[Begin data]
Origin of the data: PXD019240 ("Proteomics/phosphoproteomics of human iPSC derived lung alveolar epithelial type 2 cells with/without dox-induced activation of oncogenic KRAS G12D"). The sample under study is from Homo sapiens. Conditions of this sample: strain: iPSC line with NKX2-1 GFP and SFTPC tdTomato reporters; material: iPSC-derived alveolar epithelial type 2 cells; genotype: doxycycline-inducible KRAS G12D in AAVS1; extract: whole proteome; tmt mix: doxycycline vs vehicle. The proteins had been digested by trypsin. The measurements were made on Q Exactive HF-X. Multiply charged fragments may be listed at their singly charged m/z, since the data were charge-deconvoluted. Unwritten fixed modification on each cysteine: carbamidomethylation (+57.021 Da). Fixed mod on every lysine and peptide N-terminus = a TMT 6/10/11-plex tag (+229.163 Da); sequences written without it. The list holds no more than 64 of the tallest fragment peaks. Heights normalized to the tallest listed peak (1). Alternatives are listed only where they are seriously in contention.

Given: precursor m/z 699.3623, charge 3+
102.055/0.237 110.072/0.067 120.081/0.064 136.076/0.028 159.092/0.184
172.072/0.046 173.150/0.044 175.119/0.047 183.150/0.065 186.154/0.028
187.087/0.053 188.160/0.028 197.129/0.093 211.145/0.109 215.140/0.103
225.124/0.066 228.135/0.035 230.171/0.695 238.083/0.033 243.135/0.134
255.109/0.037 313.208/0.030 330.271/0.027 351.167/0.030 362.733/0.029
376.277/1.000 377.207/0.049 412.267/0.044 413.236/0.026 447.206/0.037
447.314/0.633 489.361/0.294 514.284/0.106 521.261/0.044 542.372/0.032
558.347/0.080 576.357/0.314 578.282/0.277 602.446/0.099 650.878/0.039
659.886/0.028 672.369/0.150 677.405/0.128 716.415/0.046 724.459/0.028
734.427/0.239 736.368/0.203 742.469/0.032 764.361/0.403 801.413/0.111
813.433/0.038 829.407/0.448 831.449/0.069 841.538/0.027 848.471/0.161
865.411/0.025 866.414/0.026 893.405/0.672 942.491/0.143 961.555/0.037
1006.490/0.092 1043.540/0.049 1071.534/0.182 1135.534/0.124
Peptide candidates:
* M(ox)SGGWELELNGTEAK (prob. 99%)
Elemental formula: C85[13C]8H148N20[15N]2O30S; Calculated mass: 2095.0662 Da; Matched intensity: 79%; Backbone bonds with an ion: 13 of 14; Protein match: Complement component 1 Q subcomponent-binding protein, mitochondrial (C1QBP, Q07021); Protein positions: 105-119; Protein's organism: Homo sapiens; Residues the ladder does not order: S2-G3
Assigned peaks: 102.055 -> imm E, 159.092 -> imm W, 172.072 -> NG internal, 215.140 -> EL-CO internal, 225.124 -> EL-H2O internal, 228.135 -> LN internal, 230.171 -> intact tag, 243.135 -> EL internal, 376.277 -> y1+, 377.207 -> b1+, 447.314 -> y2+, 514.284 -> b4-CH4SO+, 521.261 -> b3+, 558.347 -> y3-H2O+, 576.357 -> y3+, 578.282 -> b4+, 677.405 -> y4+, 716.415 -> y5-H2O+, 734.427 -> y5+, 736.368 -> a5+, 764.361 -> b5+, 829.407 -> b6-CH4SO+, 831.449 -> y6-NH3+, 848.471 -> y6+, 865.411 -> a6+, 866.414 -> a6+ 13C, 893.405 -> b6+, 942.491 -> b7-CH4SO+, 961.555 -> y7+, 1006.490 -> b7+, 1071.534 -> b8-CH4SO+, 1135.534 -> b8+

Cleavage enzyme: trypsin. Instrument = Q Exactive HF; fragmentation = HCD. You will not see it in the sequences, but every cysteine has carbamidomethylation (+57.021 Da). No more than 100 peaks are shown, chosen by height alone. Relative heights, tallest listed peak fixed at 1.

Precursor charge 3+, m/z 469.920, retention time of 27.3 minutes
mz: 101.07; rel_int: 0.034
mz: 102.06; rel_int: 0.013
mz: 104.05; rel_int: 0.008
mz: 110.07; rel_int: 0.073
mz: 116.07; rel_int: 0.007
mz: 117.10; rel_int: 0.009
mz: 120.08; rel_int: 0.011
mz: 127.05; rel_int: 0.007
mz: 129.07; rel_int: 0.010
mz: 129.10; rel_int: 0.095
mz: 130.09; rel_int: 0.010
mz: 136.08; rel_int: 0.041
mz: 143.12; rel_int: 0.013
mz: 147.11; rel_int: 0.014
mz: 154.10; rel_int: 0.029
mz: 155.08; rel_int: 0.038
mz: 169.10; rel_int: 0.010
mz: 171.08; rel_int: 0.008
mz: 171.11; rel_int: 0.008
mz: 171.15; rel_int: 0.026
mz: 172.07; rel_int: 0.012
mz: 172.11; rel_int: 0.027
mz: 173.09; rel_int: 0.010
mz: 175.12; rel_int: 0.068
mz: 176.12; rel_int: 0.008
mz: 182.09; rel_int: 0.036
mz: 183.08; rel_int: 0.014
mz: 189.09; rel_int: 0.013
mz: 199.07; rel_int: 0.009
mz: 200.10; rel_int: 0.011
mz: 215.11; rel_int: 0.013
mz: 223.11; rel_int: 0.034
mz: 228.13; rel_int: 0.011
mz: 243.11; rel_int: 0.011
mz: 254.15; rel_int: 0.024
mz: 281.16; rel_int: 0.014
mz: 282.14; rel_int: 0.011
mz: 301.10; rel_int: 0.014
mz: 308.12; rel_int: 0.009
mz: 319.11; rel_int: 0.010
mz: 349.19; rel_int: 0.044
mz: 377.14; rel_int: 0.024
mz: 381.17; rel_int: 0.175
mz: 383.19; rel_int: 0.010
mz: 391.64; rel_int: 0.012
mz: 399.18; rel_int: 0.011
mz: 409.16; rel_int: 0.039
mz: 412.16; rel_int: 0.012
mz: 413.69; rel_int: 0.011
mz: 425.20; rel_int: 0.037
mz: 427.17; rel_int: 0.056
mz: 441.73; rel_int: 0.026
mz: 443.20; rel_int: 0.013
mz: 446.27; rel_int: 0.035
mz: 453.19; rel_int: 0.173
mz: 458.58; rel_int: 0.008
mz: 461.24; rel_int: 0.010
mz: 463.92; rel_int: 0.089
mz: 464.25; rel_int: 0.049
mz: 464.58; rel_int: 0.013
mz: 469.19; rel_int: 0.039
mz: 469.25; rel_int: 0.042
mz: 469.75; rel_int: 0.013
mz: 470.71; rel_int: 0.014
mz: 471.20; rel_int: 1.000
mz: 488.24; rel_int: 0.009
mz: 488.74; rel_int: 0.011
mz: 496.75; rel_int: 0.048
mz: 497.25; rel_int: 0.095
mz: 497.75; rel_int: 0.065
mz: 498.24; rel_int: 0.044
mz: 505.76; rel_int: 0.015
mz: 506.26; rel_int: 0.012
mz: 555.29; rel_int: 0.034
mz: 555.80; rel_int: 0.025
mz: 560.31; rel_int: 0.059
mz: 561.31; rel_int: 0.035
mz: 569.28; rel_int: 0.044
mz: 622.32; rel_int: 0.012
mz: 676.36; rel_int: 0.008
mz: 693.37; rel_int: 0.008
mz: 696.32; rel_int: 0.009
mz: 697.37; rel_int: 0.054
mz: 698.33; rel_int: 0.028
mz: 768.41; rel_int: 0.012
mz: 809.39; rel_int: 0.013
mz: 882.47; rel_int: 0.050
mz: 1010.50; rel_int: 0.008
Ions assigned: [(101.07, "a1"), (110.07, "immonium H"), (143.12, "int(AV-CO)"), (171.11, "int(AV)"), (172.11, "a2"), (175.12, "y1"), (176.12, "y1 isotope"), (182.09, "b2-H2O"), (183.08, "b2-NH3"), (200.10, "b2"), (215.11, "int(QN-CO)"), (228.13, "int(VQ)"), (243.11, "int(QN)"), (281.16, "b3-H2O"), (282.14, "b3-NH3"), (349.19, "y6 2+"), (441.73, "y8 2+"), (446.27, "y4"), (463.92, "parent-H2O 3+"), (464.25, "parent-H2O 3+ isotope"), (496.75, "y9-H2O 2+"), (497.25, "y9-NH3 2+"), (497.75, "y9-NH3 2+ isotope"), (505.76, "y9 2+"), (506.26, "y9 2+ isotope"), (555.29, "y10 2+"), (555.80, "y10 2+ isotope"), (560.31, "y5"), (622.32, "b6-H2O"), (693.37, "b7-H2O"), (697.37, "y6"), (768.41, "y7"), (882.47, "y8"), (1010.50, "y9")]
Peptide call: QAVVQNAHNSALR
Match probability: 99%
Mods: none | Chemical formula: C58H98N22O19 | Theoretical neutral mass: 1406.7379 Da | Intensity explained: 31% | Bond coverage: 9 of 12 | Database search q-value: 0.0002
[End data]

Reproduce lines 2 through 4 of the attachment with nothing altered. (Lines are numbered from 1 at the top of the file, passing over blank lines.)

Given: precursor m/z 699.3623, charge 3+
102.055/0.237 110.072/0.067 120.081/0.064 136.076/0.028 159.092/0.184
172.072/0.046 173.150/0.044 175.119/0.047 183.150/0.065 186.154/0.028